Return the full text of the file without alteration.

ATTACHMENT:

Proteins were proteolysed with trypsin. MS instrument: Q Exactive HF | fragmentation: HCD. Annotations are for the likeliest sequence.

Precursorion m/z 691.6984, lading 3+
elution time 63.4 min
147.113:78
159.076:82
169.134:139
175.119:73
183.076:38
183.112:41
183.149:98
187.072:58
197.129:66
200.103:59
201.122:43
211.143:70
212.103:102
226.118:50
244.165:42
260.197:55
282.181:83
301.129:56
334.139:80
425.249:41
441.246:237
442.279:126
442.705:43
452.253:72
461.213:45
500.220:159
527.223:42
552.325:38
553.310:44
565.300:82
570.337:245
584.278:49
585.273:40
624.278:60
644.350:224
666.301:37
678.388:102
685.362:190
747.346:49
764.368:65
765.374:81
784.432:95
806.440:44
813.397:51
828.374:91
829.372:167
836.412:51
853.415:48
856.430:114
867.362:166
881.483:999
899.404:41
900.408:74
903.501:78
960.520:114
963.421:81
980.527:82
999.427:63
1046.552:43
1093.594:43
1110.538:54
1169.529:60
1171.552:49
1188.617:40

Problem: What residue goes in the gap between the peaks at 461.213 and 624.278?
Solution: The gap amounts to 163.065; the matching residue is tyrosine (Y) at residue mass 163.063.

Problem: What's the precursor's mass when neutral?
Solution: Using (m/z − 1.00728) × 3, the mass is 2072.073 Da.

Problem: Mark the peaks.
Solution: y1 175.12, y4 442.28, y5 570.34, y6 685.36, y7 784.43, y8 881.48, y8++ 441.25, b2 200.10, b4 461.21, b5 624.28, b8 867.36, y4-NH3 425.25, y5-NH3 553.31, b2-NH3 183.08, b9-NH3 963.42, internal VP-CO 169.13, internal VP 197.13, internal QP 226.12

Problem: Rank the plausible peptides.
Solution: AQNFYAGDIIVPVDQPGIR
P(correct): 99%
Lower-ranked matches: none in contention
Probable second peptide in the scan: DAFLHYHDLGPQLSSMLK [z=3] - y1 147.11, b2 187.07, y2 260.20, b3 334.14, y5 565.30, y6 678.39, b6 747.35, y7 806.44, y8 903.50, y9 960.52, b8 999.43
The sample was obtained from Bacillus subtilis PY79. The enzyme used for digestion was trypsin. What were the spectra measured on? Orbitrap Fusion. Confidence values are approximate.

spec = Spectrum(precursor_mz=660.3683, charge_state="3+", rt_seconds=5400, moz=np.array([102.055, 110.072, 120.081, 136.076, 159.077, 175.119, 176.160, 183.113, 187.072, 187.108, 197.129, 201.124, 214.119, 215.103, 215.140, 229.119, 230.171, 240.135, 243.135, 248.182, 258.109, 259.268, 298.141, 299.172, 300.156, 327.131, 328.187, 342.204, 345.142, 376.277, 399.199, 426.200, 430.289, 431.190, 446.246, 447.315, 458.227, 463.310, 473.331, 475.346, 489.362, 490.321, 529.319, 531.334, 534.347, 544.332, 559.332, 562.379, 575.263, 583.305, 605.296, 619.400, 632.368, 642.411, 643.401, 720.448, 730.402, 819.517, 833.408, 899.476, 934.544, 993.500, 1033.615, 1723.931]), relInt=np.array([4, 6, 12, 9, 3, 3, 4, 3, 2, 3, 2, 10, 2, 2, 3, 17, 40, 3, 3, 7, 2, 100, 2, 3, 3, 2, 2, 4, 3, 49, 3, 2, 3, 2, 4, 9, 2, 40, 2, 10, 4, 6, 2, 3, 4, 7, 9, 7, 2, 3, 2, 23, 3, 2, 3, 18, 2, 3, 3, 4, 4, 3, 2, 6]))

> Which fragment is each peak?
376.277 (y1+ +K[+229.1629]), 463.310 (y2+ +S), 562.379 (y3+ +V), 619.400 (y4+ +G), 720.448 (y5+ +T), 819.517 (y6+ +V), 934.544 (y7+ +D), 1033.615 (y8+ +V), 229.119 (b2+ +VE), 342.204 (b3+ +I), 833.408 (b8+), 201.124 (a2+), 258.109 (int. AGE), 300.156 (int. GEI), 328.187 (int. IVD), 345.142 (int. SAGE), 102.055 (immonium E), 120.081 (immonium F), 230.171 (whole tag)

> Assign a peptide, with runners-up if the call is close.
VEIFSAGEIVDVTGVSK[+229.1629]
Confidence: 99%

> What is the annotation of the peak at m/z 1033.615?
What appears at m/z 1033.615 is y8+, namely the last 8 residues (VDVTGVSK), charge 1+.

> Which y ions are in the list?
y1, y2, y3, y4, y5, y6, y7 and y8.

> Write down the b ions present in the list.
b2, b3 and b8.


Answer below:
Proteins were proteolysed with trypsin. MS instrument: Q Exactive HF | fragmentation: HCD. Annotations are for the likeliest sequence.

Precursorion m/z 691.6984, lading 3+
elution time 63.4 min
147.113:78
159.076:82
169.134:139
175.119:73
183.076:38
183.112:41
183.149:98
187.072:58
197.129:66
200.103:59
201.122:43
211.143:70
212.103:102
226.118:50
244.165:42
260.197:55
282.181:83
301.129:56
334.139:80
425.249:41
441.246:237
442.279:126
442.705:43
452.253:72
461.213:45
500.220:159
527.223:42
552.325:38
553.310:44
565.300:82
570.337:245
584.278:49
585.273:40
624.278:60
644.350:224
666.301:37
678.388:102
685.362:190
747.346:49
764.368:65
765.374:81
784.432:95
806.440:44
813.397:51
828.374:91
829.372:167
836.412:51
853.415:48
856.430:114
867.362:166
881.483:999
899.404:41
900.408:74
903.501:78
960.520:114
963.421:81
980.527:82
999.427:63
1046.552:43
1093.594:43
1110.538:54
1169.529:60
1171.552:49
1188.617:40

Problem: What residue goes in the gap between the peaks at 461.213 and 624.278?
Solution: The gap amounts to 163.065; the matching residue is tyrosine (Y) at residue mass 163.063.

Problem: What's the precursor's mass when neutral?
Solution: Using (m/z − 1.00728) × 3, the mass is 2072.073 Da.

Problem: Mark the peaks.
Solution: y1 175.12, y4 442.28, y5 570.34, y6 685.36, y7 784.43, y8 881.48, y8++ 441.25, b2 200.10, b4 461.21, b5 624.28, b8 867.36, y4-NH3 425.25, y5-NH3 553.31, b2-NH3 183.08, b9-NH3 963.42, internal VP-CO 169.13, internal VP 197.13, internal QP 226.12

Problem: Rank the plausible peptides.
Solution: AQNFYAGDIIVPVDQPGIR
P(correct): 99%
Lower-ranked matches: none in contention
Probable second peptide in the scan: DAFLHYHDLGPQLSSMLK [z=3] - y1 147.11, b2 187.07, y2 260.20, b3 334.14, y5 565.30, y6 678.39, b6 747.35, y7 806.44, y8 903.50, y9 960.52, b8 999.43
The sample was obtained from Bacillus subtilis PY79. The enzyme used for digestion was trypsin. What were the spectra measured on? Orbitrap Fusion. Confidence values are approximate.

spec = Spectrum(precursor_mz=660.3683, charge_state="3+", rt_seconds=5400, moz=np.array([102.055, 110.072, 120.081, 136.076, 159.077, 175.119, 176.160, 183.113, 187.072, 187.108, 197.129, 201.124, 214.119, 215.103, 215.140, 229.119, 230.171, 240.135, 243.135, 248.182, 258.109, 259.268, 298.141, 299.172, 300.156, 327.131, 328.187, 342.204, 345.142, 376.277, 399.199, 426.200, 430.289, 431.190, 446.246, 447.315, 458.227, 463.310, 473.331, 475.346, 489.362, 490.321, 529.319, 531.334, 534.347, 544.332, 559.332, 562.379, 575.263, 583.305, 605.296, 619.400, 632.368, 642.411, 643.401, 720.448, 730.402, 819.517, 833.408, 899.476, 934.544, 993.500, 1033.615, 1723.931]), relInt=np.array([4, 6, 12, 9, 3, 3, 4, 3, 2, 3, 2, 10, 2, 2, 3, 17, 40, 3, 3, 7, 2, 100, 2, 3, 3, 2, 2, 4, 3, 49, 3, 2, 3, 2, 4, 9, 2, 40, 2, 10, 4, 6, 2, 3, 4, 7, 9, 7, 2, 3, 2, 23, 3, 2, 3, 18, 2, 3, 3, 4, 4, 3, 2, 6]))

> Which fragment is each peak?
376.277 (y1+ +K[+229.1629]), 463.310 (y2+ +S), 562.379 (y3+ +V), 619.400 (y4+ +G), 720.448 (y5+ +T), 819.517 (y6+ +V), 934.544 (y7+ +D), 1033.615 (y8+ +V), 229.119 (b2+ +VE), 342.204 (b3+ +I), 833.408 (b8+), 201.124 (a2+), 258.109 (int. AGE), 300.156 (int. GEI), 328.187 (int. IVD), 345.142 (int. SAGE), 102.055 (immonium E), 120.081 (immonium F), 230.171 (whole tag)

> Assign a peptide, with runners-up if the call is close.
VEIFSAGEIVDVTGVSK[+229.1629]
Confidence: 99%

> What is the annotation of the peak at m/z 1033.615?
What appears at m/z 1033.615 is y8+, namely the last 8 residues (VDVTGVSK), charge 1+.

> Which y ions are in the list?
y1, y2, y3, y4, y5, y6, y7 and y8.

> Write down the b ions present in the list.
b2, b3 and b8.